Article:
# Reference request: clean intersection between submanifolds

Let $$N_1,N_2$$ be two smooth submanifolds in an ambient manifold $$M$$. There are two definitions of clean intersection between $$N_1$$ and $$N_2$$:

• $$N_1$$ and $$N_2$$ intersect cleanly if $$N_1\cap N_2$$ is a smooth submanifold such that $$T_x(N_1\cap N_2) = T_xN_1\cap T_xN_2$$ for every $$x\in N_1\cap N_2$$.
• There is around every $$x\in N_1\cap N_2$$ a chart $$(U,\phi)$$ such that $$\phi(N_1\cap U)$$ and $$\phi(N_2\cap U)$$ are open subsets of affine subspaces $$V_1, V_2 \subset \mathbb{K}^d$$.

No doubt, using the implicit function theorem you are able to produce an elegant (or not so elegant) proof that both definitions are equivalent. But if possible, I would like to have a reference (to a standard textbook?). Do you know any?

Guillemin and Pollack Differential Topology covers transversality. Perhaps have a look in there for some ideas.

so far I have only found the following reference:

Hörmander - The Analysis of Linear PD Operators III, appendix C.3.

Hope that will help, Jan

• Oh! Thanks a lot, I'll have a look! – Klaus Niederkrüger May 13 '20 at 23:48

I didn't find a reference so for completeness I'll give instead a proof. This is of course all quite elementary, but I plan to include it in the appendix of a preprint, I'll hopefully will soon upload.

Proof: If $$N_1$$ and $$N_2$$ look in a chart like affine subspaces then the other statements follow directly.

Assume now that $$N_1$$ and $$N_2$$ are of dimension $$k_1$$ and $$k_2$$ respectively and that $$L = N_1 \cap N_2$$ is in a neighborhood of a point $$x$$ a submanifold (of $$M$$) of dimension $$k$$. It is easy to see that $$L$$ is close to $$x$$ also a submanifold of $$N_1$$, thus we can find a chart $$(U_x , \varphi_x)$$ with $$\varphi_x(x) = \mathbf{0}_d$$ in which $$N_1 \cap U_x$$ is represented by $$\bigl(\mathbb{R}^{k_1}\times \{\mathbf{0}_{d−k_1}\}\bigr) \cap \varphi_x(U_x)$$, and $$L\cap U_x$$ corresponds to $$\bigl(\mathbb{R}^k \times \{\mathbf{0}_{d−k}\}\bigr) \cap \varphi_x (U_x)$$.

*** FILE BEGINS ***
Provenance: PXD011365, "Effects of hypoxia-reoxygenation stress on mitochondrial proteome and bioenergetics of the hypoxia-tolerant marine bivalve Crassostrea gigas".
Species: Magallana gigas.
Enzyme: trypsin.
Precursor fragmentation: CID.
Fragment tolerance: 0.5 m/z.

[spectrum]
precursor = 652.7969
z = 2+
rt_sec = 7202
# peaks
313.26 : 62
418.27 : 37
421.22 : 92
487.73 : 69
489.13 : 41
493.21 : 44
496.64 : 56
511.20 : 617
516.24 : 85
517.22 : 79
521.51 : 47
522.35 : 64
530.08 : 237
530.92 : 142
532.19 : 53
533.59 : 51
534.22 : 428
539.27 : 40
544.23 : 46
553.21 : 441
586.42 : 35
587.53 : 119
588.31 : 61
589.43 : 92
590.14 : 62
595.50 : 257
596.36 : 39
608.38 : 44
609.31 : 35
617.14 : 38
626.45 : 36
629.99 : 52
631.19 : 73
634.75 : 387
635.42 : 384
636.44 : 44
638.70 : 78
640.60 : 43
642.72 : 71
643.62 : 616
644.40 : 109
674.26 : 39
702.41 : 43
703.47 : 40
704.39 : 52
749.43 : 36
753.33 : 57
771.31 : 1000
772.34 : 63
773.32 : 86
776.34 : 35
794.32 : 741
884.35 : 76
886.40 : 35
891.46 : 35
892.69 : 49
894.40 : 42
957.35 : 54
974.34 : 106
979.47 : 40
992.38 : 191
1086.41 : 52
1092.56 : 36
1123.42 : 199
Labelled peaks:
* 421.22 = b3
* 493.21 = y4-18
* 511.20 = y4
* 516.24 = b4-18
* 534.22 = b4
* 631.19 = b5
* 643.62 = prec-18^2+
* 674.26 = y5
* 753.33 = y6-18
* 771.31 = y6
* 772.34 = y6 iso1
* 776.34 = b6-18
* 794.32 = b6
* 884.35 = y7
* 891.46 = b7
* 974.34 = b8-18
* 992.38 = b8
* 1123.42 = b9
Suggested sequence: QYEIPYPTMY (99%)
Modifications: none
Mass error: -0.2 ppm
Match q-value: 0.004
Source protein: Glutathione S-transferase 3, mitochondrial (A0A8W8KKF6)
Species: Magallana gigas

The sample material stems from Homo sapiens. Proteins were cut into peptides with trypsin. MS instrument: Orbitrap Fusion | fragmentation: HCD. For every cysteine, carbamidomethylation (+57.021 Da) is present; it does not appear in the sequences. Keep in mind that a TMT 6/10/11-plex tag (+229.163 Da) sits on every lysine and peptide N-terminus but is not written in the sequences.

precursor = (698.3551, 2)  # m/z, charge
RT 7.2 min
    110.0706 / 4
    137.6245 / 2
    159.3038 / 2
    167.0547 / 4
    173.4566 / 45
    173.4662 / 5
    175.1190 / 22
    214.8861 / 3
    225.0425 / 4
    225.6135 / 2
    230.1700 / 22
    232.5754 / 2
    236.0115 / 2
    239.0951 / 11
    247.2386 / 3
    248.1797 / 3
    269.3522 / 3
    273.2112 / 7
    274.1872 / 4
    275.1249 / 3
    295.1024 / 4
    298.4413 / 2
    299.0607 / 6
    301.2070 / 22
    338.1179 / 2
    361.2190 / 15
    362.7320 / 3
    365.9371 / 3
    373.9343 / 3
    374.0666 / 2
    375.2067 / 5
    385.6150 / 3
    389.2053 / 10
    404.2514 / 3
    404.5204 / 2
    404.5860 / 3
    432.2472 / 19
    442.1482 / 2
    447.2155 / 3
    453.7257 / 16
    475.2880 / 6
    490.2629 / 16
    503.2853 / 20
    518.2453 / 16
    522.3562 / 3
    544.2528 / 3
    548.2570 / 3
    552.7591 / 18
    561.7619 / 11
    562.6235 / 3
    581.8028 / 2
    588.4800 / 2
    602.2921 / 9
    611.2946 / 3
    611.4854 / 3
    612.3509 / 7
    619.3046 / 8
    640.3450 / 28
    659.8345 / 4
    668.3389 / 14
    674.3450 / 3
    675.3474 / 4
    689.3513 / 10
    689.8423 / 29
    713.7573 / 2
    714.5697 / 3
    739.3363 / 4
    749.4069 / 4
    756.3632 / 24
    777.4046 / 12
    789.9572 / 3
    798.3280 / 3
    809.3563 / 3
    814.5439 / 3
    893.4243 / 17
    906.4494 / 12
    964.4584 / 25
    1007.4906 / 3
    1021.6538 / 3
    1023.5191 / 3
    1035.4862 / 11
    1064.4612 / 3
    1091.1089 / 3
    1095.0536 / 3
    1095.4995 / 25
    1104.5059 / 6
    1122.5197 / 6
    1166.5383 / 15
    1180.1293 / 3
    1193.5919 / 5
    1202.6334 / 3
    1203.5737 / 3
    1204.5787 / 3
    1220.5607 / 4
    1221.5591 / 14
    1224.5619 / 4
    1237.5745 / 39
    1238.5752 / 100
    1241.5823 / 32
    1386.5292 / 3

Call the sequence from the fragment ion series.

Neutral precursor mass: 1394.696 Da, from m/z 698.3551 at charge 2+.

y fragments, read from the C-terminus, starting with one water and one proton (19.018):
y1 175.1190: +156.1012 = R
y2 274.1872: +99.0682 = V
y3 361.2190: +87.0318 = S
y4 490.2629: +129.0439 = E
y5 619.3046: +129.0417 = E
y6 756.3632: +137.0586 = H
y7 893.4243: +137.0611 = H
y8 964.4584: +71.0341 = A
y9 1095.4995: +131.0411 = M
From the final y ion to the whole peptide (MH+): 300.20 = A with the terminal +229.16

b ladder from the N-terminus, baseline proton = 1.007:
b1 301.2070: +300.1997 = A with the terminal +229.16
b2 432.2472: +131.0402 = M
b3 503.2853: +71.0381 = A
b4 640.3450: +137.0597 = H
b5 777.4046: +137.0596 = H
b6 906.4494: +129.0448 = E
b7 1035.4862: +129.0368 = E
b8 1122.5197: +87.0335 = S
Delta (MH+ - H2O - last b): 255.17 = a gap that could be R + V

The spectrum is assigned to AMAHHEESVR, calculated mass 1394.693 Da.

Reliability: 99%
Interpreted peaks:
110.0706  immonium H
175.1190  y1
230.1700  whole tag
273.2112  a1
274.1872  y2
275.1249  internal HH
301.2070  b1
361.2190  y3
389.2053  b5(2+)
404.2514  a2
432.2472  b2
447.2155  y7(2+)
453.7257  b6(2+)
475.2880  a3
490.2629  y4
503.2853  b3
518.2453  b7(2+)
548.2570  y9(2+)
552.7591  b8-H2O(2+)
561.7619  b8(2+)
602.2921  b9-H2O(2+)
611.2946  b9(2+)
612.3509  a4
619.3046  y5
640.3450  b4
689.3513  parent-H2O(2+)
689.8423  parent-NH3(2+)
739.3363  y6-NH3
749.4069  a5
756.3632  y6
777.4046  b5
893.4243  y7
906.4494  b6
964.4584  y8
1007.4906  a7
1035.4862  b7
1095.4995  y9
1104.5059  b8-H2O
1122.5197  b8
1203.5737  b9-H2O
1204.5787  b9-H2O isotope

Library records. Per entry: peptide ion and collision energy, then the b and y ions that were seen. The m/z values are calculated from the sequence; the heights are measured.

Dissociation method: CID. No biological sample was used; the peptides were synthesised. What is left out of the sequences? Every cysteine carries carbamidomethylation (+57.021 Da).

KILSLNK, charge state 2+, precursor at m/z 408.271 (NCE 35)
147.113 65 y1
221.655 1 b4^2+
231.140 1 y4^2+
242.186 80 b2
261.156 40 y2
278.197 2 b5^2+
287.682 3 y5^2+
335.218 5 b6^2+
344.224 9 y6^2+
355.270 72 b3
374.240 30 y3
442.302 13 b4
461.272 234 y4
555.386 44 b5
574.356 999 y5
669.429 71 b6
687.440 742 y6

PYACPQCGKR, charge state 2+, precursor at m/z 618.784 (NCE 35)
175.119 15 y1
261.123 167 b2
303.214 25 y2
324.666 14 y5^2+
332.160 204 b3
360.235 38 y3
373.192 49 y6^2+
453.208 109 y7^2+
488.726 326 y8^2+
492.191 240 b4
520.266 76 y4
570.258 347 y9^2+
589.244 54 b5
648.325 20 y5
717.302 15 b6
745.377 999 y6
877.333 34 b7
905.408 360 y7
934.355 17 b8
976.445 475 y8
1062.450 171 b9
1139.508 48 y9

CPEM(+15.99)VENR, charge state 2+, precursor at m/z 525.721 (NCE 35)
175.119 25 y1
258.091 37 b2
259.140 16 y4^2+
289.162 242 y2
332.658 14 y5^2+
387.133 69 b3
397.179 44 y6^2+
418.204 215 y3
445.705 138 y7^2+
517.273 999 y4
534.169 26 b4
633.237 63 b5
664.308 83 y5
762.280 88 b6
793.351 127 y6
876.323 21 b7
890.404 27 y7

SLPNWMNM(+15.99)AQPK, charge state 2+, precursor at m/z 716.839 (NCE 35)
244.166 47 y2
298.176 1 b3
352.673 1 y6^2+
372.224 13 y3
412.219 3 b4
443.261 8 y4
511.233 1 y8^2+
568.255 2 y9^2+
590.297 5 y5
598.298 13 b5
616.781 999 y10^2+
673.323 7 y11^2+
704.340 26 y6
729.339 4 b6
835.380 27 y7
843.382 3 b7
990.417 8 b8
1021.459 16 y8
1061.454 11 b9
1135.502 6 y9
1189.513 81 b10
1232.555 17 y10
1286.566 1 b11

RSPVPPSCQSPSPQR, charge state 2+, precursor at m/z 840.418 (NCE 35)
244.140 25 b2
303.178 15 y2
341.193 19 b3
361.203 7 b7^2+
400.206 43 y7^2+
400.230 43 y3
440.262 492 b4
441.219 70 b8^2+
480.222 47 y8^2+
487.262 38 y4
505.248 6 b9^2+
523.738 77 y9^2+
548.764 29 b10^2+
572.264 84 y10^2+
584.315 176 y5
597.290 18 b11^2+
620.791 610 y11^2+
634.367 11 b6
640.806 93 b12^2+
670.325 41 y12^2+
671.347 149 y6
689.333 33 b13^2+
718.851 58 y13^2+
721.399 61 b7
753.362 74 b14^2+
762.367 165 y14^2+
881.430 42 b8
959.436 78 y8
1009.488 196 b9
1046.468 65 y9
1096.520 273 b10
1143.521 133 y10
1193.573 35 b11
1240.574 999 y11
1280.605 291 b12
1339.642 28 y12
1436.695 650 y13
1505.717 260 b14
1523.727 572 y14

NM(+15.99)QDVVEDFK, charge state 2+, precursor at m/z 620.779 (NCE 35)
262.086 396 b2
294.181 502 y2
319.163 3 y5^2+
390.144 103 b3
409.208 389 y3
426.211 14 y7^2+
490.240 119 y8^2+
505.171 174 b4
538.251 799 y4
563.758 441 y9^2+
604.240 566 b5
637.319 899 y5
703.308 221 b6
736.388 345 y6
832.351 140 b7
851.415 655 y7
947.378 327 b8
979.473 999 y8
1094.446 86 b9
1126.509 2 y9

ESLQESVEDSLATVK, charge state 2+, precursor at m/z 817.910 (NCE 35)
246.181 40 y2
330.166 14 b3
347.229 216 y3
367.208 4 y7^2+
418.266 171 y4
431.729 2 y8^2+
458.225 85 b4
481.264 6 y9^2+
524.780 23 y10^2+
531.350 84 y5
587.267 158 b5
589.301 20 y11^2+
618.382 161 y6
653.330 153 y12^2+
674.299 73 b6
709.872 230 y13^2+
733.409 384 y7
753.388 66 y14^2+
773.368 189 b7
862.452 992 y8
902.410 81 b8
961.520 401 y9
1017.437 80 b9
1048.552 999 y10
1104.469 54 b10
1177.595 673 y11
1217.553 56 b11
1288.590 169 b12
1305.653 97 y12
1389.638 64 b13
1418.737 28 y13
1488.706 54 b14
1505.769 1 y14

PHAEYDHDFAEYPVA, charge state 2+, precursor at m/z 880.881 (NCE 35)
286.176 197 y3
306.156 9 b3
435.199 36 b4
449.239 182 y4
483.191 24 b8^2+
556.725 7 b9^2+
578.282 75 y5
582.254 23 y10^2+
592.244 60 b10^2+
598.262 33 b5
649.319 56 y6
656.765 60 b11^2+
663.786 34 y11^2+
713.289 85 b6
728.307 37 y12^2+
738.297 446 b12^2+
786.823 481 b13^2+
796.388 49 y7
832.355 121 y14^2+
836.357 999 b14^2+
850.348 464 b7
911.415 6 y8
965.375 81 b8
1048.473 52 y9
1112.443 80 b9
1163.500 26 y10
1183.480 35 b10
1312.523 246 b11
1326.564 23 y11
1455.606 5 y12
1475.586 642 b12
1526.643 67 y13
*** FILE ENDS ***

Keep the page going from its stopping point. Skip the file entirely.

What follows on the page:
Furthermore we can assume that $$\varphi_x(N_2\cap U_x)$$ is along $$\varphi_x (L\cap U_x)$$ tangent to $$\mathbb{R}^k \times \{\mathbf{0}_{k_1 −k}\} \times \mathbb{R}^{k_2 −k} \times \{\mathbf{0}_{d−k_1−k_2 +k}\}$$, for example, we may choose a frame of $$\Bigl.T N_2\Bigr|_L$$ along $$L$$, extract with Gram-Schmidt a subframe that is orthogonal to $$TL$$. By our assumptions, this subframe will be transverse to $$\Bigl.TN_1\Bigr|_L$$, thus we can map it with $$D\varphi_x$$ to $$\mathbb{R}^d$$, smoothly extend it along $$\bigl(\mathbb{R}^{k_1} \times \{\mathbf{0}_{d−k_1}\}\bigr)\cap \varphi_x(U_x)$$, giving vector fields $$X_1, \dotsc, X_{k_2−k}$$ which we complete by $$X_{k_2−k+1}, \dotsc, X_{d−k_1}$$ to obtain a frame along $$\bigl(\mathbb{R}^{k_1} \times \{\mathbf{0}_{d−k_1}\}\bigr)\cap \varphi_x (U_x)$$ spanning a transverse bundle to $$\mathbb{R}^{k_1}\times \{\mathbf{0}_{d−k_1}\}$$. Denote $$(y_1,\dotsc, y_d)$$ by $$\mathbf{y}$$, $$(y_1, \dotsc , y_k)$$ by $$\mathbf{y}_L$$, $$(y_{k+1}, \dotsc, y_{k_1 −k})$$ by $$\mathbf{y}_{N_1}$$, and $$(y_{k_1 +1}, \dotsc, y_{k_1 + k_2 −k})$$ by $$\mathbf{y}_{N_2}$$ and define the map $$\Psi(\mathbf{y}) = \bigl(\mathbf{y}_L ; \mathbf{y}_{N_1} ; y_{k_1 +1} \cdot X_1 (\mathbf{y}_L ; \mathbf{y}_{N_1}), \dotsc , y_d \cdot X_{d−k_1} (\mathbf{y}_L ; \mathbf{y}_{N_1}) \bigr)$$ which is a local diffeomorphism on a neighborhood of the origin in $$\mathbb{R}^d$$.

Composing $$\varphi_x$$ with $$\Psi^{-1}$$ and possibly shrinking the size of $$U_x$$ gives a new chart with the desired properties. For simplicity, we denote this new chart also with $$(U_x , \varphi_x)$$.

We can parametrize $$\varphi_x (N_2 \cap U_x)$$ as a graph over $$\mathbb{R}^k \times \{\mathbf{0}_{k_1 −k}\} \times \mathbb{R}^{k_1+k_2 −k} \times \{\mathbf{0}_{d−k_1−k_2 +k} \}$$. For this restrict the projection $$\mathbf{y}\mapsto (\mathbf{y}_L ; \mathbf{y}_{N_2})$$ to the submanifold $$\varphi_x(N_2 \cap U_x)$$. Clearly this restriction is (after possibly decreasing again the size of $$U_x$$) a submersion, and for dimension reasons thus also a local diffeomorphism. This allows us to find a map $$F(\mathbf{x}) = \Bigl(\mathbf{x}_L; F_{k+1} (\mathbf{x}), \dotsc , F_{k_1} (\mathbf{x}); \mathbf{x}_{N_2} ; F_{k_1+k_2 −k+1}(\mathbf{x}), \dotsc , F_d (\mathbf{x})\Bigr)$$ with $$\mathbf{x} = (x_1, \dotsc , x_{k_2})$$, $$\mathbf{x}_L = (x_1 , \dotsc , x_k)$$, and $$\mathbf{x}_{N_2} = (x_{k+1}, \dotsc , x_{k_2})$$ that parametrizes $$\varphi_x(N_2 \cap U_x)$$.

Furthermore, all $$F_j$$ vanish at the points $$(\mathbf{x}_L , \mathbf{0}_{k_2 −k})$$ that correspond to the intersection between $$N_1$$ and $$N_2$$.

Define now a diffeomorphism $$\Phi$$ between two neighborhoods of the origin in $$\mathbb{R}^d$$ by $$\Phi(\mathbf{y}) = \mathbf{y} − \Bigl(\mathbf{0}_k ; F_{k+1}(\mathbf{y}_L ; \mathbf{y}_{N_2}), \dotsc , F_{k_1} (\mathbf{y}_L; \mathbf{y}_{N_2}); \mathbf{0}_{k_2 −k} ; F_{k_1 +k_2−k+1} (\mathbf{y}_L; \mathbf{y}_{N_2}), \dotsc , F_d(\mathbf{y}_L; \mathbf{y}_{N_2})\Bigr) .$$ Composing $$\varphi_x$$ with $$\Phi$$ (and possibly shrinking the size of $$U_x$$), we find a new chart that we have constructed in such a way that $$N_2 \cap U_x$$ is flattened to the linear subspace $$\mathbb{R}^k \times \{\mathbf{0}_{k_1 −k}\} \times \mathbb{R}^{k_2 −k} \times \{\mathbf{0}_{d−k_1 −k_2 +k}\}$$. Furthermore, $$N_1$$ lies in the initial chart $$(U_x, \varphi_x)$$ in $$\mathbb{R}^{k_1} \times \{\mathbf{0}_{d−k_1}\}$$ along which $$F_j$$ vanishes. Thus $$\Phi$$ preserves this subspace pointwise, and it follows that $$\Phi\circ \varphi_x$$ is a chart with the desired properties.

• If you spot any errors or if you know how to simplify the proof, I would be very happy to know. – Klaus Niederkrüger Oct 18 '19 at 12:11